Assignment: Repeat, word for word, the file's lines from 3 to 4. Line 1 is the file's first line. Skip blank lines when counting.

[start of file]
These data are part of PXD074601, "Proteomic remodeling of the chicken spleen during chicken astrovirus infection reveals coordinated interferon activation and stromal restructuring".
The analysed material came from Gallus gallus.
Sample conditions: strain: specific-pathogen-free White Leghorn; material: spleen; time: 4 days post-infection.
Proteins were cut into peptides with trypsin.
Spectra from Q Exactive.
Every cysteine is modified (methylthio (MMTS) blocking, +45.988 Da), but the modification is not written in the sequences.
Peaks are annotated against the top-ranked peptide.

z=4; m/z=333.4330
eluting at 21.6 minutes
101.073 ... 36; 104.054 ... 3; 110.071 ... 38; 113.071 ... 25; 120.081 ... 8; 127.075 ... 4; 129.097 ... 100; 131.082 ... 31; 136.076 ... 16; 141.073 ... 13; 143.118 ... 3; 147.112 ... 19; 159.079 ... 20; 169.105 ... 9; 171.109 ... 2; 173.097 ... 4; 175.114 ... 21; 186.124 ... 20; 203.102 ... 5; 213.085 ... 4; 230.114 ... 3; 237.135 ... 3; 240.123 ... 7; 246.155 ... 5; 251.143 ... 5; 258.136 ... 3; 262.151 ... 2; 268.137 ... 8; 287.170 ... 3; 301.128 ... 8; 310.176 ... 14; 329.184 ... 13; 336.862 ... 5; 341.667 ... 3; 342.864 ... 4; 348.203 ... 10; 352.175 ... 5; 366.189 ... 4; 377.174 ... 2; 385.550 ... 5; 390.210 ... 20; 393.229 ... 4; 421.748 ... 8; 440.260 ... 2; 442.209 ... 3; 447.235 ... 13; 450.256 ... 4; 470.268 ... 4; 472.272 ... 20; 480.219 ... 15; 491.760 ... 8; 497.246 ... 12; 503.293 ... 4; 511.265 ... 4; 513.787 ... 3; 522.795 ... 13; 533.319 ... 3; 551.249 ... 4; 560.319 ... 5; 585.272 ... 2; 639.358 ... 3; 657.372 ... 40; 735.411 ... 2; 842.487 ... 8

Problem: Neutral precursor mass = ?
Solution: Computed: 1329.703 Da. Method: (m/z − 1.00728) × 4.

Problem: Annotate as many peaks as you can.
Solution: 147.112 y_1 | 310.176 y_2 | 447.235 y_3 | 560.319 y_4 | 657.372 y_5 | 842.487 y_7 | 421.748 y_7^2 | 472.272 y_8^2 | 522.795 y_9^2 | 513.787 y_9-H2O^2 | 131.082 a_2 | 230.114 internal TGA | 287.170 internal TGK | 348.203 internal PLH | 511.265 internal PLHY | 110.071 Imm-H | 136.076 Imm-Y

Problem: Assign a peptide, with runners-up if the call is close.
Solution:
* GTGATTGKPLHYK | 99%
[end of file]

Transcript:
Sample conditions: strain: specific-pathogen-free White Leghorn; material: spleen; time: 4 days post-infection.
Proteins were cut into peptides with trypsin.